The Morocco’s King Mohammed VI has granted pardon to 415 people convicted for various offenses, including 14 found guilty in terrorism, the Ministry of Justice said Saturday.
Among the pardoned convicts are several arrested over links to the terror attacks targeting the Moroccan city of Casablanca in May 2003. The attacks left 45 people, including 12 suicide bombers, dead. Earlier reports suggested that the all convicts were guilty in terrorism, but this appeared to be inaccurate info.
After the terrorist attack in Casablanca in 2003, Mohammed VI began actively strengthen personal power in religious institutions trying to achieve firm control over the religious sector. During his reign, new Islamic governance bodies were established, and many Islamic research centers were opened. Currently Mohamed 6, being a direct descendant of the Prophet Mohamed, is viewed as the highest religious authority in the country and the commander of the faithful (amir al-muminin). He positions himself as a defender of traditional moderate ‘maliki’ Islam. The Mohammed VI Institute for the Training of Imams, Morchidine and Morchidate, which was established in 2015, annually trains hundreds of imams from Nigeria, Chad, Guinea, Côte d’Ivoire, Tunisia and France. Morocco, along with Egypt and Saudi Arabia, is one of the world leaders in the field of Islamic education. This allows the country to influence foreign states. However, the king was not able to substitute fully for his control of the religious sector. (MORE HERE)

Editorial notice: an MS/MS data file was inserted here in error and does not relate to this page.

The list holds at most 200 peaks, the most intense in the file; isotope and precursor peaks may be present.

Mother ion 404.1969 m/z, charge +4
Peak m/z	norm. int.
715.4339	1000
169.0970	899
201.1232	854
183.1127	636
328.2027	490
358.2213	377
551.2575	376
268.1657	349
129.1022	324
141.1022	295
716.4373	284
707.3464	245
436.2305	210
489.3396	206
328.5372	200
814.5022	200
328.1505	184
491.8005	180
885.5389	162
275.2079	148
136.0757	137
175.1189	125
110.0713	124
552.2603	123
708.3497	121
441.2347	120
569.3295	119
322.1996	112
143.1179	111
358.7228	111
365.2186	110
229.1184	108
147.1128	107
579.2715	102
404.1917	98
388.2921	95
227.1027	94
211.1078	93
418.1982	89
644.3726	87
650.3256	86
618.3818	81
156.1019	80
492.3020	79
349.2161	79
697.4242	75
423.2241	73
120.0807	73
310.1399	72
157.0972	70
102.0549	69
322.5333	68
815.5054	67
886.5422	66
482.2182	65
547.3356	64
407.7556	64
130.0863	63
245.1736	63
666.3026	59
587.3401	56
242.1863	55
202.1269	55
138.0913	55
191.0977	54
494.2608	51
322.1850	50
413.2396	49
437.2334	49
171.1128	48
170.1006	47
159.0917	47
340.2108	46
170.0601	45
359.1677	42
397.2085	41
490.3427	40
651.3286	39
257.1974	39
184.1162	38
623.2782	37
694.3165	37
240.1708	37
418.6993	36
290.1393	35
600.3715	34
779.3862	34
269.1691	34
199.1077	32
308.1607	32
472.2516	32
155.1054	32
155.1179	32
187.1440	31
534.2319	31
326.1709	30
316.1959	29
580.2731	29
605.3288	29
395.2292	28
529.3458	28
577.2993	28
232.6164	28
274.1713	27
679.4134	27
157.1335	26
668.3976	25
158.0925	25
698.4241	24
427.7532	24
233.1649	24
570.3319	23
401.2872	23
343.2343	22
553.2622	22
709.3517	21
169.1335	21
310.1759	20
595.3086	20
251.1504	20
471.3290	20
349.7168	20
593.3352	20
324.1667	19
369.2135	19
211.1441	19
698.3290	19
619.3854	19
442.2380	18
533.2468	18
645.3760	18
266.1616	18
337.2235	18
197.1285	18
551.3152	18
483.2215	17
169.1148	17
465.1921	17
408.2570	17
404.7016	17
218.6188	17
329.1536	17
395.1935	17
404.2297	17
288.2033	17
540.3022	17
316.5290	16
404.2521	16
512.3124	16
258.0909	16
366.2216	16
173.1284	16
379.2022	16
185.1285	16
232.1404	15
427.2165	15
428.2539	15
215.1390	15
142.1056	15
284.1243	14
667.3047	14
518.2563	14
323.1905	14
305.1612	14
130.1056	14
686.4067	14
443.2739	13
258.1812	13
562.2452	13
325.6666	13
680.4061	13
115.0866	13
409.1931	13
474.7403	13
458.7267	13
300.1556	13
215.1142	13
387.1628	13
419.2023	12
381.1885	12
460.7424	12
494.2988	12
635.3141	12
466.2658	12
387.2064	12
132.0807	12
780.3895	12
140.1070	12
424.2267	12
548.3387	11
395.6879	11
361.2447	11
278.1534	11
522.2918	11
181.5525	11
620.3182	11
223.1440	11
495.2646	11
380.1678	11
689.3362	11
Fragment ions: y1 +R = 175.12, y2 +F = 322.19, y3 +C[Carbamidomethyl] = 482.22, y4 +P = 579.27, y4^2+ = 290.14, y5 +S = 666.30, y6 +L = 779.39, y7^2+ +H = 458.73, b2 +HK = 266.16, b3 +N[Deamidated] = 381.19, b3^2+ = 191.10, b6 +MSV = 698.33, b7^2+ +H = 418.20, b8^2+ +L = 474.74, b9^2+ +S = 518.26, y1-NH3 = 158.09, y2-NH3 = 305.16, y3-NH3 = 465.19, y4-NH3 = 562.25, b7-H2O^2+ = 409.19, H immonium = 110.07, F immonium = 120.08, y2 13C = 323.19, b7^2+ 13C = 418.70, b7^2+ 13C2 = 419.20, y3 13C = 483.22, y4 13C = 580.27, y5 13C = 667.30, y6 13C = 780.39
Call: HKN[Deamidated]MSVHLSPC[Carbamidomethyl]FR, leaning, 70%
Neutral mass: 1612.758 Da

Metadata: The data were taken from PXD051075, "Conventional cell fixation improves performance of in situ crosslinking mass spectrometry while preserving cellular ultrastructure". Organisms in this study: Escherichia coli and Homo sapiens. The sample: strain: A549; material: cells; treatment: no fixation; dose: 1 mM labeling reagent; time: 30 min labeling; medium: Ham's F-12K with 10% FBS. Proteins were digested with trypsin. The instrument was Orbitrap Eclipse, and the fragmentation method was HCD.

The announcement came a day before Morocco’s 64th anniversary of the Revolution of the King and the People that takes place on August 20.
The pardon followed a terrorist attack in Spain on August 17 when a van hit pedestrians on La Rambla in Barcelona, killing 14 and injuring many others. According to the police investigation, all persons linked to the attack were Moroccans.
According to media reports, Abdelbaki Es Satty, the imam at a local mosque in Ripoll, could be one of the key suspects in the detected terrorist cell. He is also Moroccan.
On July 30, during the Throne day celebration, King Mohammed VI granted pardon to 1,272 persons who were convicted by Moroccan courts, many of them had been arrested for the participation in protests in northern Morocco.